Empathy challenges us to look beyond ourselves and attune to the feelings and needs of others in our immediate world and beyond. As a result, we’re more likely to act with compassion, understanding, and in the service of a common good. In an increasingly globalized and distributed workforce, empathy is essential for navigating cross-cultural communication, differences, and organizational practices. Empathy has also already been shown to improve outcomes in multigenerational workforces in fields like engineering and to raise businesses’ environmental consciousness.
Feelings of inclusion and belonging, fostered by empathy, are affirmed through the act of collaboration. As with self-awareness, collaboration goes beyond group projects, online discussion boards, or small-group work. These are tools, and they’re only effective after we’ve built meaningful relationships in which we feel enthused and motivated to actively partner with others. The more connected we feel, the better teammates we are. Whether we’re logging on for meetings from different locations around the world or co-located in the same space, collaboration improves organizational performance and results in higher quality products, services, and workplace culture.
When we know the value of our voice and actions, and understand the power we each have to improve or advance our communities, we will feel emboldened to speak up or act. In exercising our agency, we become active members of our communities, seeking opportunities to rally, advocate, and help further the causes that are important to us. Agency is believed to be the driving force behind self-motivation and satisfaction, both at school and in the workplace. Conversely, a lack of agency contributes to anxiety, which reduces productivity and performance.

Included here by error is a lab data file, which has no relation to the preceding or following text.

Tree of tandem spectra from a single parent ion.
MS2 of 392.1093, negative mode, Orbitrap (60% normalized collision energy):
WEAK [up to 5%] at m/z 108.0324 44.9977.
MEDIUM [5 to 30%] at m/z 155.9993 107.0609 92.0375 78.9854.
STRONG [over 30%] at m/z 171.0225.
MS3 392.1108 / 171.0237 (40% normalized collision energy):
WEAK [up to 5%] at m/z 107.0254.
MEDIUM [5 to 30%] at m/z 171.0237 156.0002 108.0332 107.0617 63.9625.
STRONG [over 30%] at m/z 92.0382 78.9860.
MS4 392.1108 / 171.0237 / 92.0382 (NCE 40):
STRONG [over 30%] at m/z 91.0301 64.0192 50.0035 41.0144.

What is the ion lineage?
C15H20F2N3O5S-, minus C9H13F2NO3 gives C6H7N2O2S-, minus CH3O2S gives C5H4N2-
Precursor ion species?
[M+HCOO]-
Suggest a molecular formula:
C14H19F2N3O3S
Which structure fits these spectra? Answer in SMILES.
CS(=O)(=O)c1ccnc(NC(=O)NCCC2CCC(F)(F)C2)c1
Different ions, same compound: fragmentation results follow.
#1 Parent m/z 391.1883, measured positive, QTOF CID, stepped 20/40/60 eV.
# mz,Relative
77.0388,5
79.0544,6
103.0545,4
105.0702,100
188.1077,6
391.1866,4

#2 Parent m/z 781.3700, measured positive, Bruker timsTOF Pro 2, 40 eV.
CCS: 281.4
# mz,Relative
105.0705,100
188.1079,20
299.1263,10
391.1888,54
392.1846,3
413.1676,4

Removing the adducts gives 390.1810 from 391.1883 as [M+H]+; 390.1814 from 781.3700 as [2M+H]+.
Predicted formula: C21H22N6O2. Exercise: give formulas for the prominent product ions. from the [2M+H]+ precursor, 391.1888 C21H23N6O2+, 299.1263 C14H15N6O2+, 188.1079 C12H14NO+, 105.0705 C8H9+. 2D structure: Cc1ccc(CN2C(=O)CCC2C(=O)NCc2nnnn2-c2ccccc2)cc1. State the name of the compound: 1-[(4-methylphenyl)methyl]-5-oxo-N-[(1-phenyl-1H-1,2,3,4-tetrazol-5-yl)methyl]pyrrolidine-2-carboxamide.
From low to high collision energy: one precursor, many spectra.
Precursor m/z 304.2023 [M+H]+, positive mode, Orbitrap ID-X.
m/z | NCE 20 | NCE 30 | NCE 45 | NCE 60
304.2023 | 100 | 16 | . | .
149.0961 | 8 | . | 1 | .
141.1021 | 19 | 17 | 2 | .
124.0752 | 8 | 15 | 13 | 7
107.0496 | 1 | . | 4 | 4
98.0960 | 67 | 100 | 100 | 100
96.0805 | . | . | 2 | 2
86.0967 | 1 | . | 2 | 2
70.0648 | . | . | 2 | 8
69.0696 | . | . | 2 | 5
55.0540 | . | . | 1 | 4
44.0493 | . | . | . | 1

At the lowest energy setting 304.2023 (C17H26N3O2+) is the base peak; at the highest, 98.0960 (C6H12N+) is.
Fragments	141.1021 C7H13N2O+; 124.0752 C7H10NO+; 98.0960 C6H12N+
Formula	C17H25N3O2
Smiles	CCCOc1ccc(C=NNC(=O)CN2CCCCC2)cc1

When we understand our purpose, all of our decisions and interactions with the world are guided by a deep connection to our values. Purposeful people are affirmed by the understanding of who they are, why they’re here, and how they want to grow.
The same McKinsey Institute study found that 70 percent of people report defining their purpose through work. In the wake of COVID-19, the trend of seeking purpose-driven professions is expected to grow. The downstream effect? More engaged, motivated, and resilient employees who feel alignment with their work. Guiding young people to develop purpose can help them find career paths that bring them personal satisfaction and support continued growth in their chosen fields.
Our classrooms are the ideal settings for deep exploration, discussion, and development of durable, future-ready skills like these. Developing competence in these six core skills will ensure today’s students grow into tomorrow’s resilient, inspired, and confident adults, prepared to step boldly into whatever the future holds.
Read Wayfinder’s white paper Putting SEL to Work: Moving Through COVID-19 and the Fourth Industrial Revolution with Purpose to learn what industry and research tell us will be critical, durable skills for the future, and how to foster those in our classrooms.